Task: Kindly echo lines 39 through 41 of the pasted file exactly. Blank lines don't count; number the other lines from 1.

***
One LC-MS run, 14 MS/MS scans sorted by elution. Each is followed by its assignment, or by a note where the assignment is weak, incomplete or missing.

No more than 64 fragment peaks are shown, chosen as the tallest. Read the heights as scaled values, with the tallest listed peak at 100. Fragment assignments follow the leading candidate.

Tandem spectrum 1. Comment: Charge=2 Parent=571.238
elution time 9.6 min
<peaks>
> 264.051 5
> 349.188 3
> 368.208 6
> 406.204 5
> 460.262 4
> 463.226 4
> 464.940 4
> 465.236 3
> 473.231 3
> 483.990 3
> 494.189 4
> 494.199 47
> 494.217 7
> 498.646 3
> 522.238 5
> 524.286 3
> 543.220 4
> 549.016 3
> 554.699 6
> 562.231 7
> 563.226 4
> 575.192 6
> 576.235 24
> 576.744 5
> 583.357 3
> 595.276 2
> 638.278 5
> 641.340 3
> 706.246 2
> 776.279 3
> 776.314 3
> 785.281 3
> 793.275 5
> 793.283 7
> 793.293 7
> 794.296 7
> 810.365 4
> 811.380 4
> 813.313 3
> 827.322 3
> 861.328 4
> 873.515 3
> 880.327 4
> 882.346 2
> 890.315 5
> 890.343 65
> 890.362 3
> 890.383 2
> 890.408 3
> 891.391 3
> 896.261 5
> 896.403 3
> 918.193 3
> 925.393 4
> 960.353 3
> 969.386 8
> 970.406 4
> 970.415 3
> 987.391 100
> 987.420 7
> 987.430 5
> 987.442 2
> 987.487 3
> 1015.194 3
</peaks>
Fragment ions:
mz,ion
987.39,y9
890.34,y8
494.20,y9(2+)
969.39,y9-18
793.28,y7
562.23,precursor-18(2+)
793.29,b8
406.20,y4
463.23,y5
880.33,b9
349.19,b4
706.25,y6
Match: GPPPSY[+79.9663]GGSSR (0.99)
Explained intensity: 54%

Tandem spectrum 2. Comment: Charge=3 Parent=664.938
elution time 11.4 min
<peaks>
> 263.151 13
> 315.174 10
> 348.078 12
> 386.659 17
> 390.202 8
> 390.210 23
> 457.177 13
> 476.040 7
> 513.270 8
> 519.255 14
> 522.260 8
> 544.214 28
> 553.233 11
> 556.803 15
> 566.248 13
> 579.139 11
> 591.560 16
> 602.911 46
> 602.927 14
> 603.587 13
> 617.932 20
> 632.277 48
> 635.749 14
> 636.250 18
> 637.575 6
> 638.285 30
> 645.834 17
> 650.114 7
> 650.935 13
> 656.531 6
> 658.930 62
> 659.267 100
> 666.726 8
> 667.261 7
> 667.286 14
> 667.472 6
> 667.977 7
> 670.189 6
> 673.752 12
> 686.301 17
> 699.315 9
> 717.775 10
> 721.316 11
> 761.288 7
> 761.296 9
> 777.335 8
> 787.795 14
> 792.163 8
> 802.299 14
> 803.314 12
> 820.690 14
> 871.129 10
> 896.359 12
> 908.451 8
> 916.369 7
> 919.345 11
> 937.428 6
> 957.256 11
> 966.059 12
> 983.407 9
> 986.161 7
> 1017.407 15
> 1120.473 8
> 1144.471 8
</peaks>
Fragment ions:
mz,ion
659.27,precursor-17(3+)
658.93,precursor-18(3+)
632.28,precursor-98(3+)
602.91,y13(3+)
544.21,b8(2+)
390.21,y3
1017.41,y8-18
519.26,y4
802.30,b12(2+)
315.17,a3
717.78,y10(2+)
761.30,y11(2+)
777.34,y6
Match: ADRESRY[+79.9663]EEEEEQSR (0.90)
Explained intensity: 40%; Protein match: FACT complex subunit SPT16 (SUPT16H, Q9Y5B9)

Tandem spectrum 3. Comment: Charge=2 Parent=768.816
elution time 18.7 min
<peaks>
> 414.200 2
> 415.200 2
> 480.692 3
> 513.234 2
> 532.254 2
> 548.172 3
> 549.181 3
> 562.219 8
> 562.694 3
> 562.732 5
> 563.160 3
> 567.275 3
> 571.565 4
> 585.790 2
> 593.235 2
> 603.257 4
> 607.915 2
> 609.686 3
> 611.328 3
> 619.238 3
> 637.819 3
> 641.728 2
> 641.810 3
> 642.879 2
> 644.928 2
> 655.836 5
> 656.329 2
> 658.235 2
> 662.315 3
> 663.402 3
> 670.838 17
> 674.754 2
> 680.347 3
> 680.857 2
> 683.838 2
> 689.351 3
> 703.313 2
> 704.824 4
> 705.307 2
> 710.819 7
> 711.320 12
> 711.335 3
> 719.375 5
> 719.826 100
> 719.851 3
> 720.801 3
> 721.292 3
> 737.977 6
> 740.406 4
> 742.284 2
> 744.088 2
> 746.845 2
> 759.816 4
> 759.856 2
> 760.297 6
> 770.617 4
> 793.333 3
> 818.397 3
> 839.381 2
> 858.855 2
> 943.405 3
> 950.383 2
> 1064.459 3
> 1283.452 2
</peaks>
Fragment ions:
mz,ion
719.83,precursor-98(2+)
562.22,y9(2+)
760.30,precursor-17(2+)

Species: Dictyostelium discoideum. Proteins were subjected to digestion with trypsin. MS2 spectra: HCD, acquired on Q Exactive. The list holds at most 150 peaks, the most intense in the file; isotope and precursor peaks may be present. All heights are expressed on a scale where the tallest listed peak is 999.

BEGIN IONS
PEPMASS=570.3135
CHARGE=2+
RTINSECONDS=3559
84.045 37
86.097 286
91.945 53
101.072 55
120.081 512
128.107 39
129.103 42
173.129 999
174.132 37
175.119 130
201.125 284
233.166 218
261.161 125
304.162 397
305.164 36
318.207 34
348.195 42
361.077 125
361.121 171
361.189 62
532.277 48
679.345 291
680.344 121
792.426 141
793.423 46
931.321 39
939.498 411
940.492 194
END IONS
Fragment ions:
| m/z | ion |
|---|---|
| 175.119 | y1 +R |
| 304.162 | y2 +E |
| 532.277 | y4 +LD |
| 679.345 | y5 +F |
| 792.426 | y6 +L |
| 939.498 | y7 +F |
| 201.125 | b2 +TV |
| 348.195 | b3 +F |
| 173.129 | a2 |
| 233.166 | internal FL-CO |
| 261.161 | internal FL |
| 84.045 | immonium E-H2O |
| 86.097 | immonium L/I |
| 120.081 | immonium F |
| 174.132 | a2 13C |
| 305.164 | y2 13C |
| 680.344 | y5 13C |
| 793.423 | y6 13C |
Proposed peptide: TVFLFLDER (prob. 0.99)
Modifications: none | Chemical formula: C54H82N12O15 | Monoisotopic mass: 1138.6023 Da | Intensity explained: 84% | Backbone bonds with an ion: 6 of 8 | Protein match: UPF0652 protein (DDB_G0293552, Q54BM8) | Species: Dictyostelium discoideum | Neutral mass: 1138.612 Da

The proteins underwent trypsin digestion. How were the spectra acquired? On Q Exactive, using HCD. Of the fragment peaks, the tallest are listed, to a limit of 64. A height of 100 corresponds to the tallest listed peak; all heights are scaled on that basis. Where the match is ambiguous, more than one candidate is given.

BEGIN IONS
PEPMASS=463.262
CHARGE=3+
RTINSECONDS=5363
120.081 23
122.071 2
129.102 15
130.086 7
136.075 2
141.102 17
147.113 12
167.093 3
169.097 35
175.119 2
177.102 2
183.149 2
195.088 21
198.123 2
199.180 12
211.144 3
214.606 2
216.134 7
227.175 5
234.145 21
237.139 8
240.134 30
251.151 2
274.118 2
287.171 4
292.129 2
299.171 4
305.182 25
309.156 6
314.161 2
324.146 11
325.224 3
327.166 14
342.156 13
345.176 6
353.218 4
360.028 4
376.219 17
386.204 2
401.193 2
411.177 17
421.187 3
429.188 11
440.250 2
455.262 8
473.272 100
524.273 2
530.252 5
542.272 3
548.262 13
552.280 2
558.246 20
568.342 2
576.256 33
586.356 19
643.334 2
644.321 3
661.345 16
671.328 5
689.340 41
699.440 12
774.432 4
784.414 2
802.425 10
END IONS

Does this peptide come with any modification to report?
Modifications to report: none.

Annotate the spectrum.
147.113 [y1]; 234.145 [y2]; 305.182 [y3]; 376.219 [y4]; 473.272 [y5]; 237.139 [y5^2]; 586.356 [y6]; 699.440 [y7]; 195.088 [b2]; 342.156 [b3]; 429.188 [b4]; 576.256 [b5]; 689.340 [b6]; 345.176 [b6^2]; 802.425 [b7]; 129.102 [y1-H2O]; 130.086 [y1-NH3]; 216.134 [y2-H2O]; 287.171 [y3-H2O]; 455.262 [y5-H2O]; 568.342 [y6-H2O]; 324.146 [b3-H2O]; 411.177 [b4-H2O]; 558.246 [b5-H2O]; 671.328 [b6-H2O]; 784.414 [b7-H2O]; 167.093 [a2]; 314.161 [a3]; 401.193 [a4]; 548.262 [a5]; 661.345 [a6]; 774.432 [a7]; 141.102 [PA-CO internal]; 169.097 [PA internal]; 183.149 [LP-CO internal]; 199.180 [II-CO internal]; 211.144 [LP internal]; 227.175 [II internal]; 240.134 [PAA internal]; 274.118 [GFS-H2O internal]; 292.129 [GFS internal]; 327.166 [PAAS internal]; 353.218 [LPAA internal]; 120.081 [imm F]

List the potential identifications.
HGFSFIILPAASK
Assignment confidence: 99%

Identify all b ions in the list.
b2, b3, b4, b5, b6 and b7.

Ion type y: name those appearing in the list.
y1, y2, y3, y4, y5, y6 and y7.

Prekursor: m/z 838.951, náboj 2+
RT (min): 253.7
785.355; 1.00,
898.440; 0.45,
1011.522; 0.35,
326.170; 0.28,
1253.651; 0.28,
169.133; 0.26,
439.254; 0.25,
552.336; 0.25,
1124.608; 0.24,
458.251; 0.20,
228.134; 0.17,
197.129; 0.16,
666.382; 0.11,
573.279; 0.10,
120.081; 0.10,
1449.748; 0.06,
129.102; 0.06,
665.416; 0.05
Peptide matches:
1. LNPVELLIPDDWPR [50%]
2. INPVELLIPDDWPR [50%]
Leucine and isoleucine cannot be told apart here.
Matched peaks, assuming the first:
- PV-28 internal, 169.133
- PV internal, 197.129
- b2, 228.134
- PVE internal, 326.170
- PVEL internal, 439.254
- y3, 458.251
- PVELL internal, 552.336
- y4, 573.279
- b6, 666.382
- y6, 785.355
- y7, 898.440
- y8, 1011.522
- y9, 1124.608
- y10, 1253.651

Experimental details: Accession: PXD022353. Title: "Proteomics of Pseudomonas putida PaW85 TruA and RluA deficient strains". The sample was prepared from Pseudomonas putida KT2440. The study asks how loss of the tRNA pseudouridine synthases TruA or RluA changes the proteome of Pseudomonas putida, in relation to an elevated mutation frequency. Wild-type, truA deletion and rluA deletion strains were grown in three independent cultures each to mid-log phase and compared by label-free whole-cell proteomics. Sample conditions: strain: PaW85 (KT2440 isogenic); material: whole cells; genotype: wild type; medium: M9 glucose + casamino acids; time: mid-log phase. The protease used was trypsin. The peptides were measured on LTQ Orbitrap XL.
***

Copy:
> 793.283 7
> 793.293 7
> 794.296 7